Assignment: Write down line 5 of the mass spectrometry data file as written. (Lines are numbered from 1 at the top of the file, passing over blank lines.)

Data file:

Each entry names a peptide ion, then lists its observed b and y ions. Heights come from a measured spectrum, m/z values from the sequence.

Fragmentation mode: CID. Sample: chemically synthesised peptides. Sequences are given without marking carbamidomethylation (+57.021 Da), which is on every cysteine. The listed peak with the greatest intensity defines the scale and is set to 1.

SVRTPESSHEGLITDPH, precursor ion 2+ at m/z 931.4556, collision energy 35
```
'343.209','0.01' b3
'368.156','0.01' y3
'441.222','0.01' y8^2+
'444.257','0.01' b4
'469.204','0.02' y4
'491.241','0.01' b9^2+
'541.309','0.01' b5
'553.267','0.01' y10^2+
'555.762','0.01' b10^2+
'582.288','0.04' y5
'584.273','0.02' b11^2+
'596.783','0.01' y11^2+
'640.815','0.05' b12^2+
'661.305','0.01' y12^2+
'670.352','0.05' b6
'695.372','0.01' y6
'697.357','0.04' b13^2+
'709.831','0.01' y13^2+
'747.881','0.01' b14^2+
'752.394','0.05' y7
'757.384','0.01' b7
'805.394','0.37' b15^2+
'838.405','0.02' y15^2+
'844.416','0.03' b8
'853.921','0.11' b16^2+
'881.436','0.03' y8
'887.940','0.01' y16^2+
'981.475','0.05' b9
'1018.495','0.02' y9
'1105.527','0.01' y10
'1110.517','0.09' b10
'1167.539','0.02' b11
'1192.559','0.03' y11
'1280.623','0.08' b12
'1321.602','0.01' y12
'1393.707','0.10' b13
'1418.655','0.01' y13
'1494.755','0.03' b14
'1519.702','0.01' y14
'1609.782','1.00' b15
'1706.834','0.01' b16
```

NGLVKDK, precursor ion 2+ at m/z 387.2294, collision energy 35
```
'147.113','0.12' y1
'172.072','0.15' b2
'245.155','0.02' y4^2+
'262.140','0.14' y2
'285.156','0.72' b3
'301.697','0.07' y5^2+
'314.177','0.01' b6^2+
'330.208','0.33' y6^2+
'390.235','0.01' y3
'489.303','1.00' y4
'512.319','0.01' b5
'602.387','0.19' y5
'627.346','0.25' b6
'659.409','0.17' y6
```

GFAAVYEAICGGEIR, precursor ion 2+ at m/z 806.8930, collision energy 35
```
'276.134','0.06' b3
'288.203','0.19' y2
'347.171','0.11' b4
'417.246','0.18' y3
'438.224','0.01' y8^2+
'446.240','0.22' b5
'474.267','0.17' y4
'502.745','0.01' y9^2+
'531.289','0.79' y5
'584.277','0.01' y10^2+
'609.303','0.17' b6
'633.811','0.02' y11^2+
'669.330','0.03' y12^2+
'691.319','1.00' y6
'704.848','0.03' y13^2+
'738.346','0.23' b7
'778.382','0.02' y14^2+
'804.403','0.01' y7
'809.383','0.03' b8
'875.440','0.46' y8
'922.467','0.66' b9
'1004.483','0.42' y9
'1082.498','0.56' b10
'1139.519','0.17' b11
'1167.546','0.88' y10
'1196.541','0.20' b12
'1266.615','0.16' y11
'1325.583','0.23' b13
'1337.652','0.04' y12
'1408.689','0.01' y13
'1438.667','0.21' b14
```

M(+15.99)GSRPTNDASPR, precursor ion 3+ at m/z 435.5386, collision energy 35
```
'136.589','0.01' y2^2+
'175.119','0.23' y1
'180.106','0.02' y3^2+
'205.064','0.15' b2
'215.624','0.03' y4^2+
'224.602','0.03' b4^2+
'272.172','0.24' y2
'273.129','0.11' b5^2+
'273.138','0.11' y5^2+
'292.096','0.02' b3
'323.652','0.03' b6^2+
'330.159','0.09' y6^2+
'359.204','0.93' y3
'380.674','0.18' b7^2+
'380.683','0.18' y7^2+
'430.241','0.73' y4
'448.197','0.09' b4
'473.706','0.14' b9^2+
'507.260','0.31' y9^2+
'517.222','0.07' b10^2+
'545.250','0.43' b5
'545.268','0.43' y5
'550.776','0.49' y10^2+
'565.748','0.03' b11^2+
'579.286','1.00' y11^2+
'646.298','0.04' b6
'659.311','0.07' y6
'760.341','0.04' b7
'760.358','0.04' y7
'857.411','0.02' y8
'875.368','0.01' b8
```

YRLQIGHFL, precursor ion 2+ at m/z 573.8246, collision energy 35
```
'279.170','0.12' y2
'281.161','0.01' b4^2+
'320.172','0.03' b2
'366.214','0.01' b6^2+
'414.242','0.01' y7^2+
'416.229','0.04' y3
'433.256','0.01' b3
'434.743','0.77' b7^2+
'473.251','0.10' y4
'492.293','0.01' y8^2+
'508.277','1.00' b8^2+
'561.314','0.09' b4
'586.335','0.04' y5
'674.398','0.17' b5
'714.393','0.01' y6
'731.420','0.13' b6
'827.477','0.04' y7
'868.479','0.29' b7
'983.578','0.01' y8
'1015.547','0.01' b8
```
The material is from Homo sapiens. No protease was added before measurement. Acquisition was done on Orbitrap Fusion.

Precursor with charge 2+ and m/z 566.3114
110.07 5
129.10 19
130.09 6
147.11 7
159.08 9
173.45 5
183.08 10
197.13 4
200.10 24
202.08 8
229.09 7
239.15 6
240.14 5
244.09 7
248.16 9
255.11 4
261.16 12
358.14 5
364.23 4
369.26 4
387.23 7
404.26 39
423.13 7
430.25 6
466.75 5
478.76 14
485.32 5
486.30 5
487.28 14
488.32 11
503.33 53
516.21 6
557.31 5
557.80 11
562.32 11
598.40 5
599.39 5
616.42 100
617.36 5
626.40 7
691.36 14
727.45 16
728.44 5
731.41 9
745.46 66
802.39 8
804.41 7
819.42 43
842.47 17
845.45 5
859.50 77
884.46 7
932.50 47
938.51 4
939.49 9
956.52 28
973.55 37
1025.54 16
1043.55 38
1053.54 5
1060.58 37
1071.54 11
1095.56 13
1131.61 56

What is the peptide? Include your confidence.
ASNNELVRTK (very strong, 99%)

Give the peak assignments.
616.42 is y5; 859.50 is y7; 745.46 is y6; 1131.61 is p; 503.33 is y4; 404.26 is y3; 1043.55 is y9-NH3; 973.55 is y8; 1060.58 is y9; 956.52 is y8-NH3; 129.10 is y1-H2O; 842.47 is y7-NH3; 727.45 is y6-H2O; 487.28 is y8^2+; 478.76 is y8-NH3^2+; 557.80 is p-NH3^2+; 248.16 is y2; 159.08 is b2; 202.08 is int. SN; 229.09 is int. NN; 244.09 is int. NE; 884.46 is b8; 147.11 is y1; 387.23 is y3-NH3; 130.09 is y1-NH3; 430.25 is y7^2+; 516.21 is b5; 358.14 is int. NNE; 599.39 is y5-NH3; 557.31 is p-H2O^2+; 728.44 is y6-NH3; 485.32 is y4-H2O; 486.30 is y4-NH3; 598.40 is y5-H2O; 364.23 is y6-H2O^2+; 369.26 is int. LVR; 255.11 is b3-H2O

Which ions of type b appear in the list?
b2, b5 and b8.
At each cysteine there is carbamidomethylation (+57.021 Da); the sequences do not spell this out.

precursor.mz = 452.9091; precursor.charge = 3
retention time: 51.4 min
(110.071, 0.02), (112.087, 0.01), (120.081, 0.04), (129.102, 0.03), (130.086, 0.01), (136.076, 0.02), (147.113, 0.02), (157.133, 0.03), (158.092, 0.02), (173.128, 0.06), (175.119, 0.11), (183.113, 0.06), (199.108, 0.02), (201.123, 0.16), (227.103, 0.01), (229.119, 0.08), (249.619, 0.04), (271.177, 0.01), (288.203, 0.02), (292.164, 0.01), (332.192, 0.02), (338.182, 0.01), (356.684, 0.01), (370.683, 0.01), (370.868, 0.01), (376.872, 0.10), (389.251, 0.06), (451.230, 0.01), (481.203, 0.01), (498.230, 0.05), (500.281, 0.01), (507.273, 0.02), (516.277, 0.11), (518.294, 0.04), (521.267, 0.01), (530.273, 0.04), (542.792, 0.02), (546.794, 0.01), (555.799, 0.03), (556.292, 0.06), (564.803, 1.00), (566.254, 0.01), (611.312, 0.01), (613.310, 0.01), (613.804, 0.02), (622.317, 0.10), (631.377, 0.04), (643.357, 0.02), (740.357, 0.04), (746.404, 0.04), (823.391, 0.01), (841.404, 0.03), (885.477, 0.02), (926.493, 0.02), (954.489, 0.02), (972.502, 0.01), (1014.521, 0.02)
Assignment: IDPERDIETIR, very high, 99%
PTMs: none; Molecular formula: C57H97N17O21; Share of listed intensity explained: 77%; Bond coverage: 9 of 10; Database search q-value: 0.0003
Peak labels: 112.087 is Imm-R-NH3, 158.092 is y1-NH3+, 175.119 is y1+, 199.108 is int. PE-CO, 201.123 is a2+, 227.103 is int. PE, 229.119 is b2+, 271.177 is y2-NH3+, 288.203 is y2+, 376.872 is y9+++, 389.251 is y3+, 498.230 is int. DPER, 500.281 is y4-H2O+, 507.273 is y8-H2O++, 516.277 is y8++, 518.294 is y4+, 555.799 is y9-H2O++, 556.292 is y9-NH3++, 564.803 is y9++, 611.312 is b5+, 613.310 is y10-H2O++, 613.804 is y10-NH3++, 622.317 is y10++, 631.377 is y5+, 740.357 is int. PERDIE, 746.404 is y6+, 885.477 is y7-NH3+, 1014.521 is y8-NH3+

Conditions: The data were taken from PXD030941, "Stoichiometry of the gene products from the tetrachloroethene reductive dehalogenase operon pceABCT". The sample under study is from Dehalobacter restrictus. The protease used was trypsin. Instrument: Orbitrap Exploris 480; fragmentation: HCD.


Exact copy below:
'343.209','0.01' b3